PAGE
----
Telehealth advocates are submitting recommendations to CMS to improve coverage for remote patient monitoring services in the proposed 2022 Physician Fee Schedule.
With remote patient monitoring projects surging in popularity as a result of the pandemic, telehealth advocates are lobbying the Centers for Medicare & Medicaid Services to improve proposed coverage plans in the 2022 Physician Fee Schedule.
Among those submitting comments to CMS are the American Telemedicine Association, which says the proposed coverage is a “missed opportunity … to continue to expand access to needed care,” and Carrie Nixon of the Nixon Gwilt law firm, who is asking CMS to improve and better integrate the proposed CPT codes with codes already in place.
The issue boils down to how CMS defines remote patient monitoring – a concept it didn’t even address until 2019 – and how it proposes to reimburse providers for data collection and other activities involved in care for patients at home.
CMS initially created a handful of CPT codes for what it called “remote physiological monitoring,” and separated those services from its telehealth coverage, allowing providers some leeway to launch RPM programs that use connected health technology to monitor patients at home. Earlier this year, in its proposed 2022 PFS, the agency created a new category for “remote therapeutic monitoring,” giving providers a few new reimbursable services.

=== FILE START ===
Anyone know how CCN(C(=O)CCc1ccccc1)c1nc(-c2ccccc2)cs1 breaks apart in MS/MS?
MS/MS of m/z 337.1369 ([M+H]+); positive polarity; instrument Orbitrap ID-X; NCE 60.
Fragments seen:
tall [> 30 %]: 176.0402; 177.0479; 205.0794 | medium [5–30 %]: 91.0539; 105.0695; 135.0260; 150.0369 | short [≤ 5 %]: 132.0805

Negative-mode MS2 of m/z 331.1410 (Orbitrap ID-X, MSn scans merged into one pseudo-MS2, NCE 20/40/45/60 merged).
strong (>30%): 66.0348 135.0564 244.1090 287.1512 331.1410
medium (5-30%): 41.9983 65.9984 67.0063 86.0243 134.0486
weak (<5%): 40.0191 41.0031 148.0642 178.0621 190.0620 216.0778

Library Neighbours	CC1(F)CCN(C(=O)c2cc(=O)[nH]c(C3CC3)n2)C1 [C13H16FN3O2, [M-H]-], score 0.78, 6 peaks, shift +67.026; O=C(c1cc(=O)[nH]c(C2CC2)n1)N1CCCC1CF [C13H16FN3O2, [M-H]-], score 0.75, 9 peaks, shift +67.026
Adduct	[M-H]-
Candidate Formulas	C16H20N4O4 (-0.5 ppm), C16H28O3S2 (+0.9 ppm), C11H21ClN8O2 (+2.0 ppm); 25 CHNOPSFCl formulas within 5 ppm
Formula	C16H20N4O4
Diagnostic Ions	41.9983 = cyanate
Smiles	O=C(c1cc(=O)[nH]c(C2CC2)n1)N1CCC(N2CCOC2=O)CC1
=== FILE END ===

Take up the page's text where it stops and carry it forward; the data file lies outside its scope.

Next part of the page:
Reaction to the proposed 2022 PPF was less than enthusiastic. Nixon and Foley & Lardner attorneys Thomas Ferrante and Nathaniel Lacktman, chair of the firm’s Telemedicine & Digital Health Industry Team, said the proposed codes raised as many questions as answers, and urged stakeholders to submit comments before the September 13 deadline.
Nixon, for example, feels the RPM and RTM codes should be better aligned, so that more providers can take advantage of the coverage opportunities and they can bill for more data collected. She also feels that CMS should clarify that the proposed RTM codes don’t allow incident-to-billing of clinical staff time under the general supervision of physicians, nurse practitioners, physician assistants or QHCPs who order RTM services.
For that, she recommends creating a temporary code set for Medicine HCPCS G-codes for RTM, designating them as care management services subject to general supervision when order by a physician or NPP.
“CMS needs to develop a coding structure in alignment with RPM that allows for billing practitioners to leverage clinical staff under general supervision in the Final Rule to avoid excluding valuable use cases for RTM,” she says in a recent blog.
In addition, Nixon recommends that CMS create a temporary Medicine HCPCS G-Code for supply of system-agnostic devices for RTM, expanding proposed rules that would have limited coverage to musculoskeletal and respiratory devices and excluding technology to treat, among other things, medication adherence, pain, mood and therapy response.
And she calls on CMS to cover RTM services at the same rate as it does RPM services.
In its comments to CMS, the ATA also takes issue with the lack of integration between proposed RTM codes and RPM codes. It also recommends creating a temporary set of G-codes.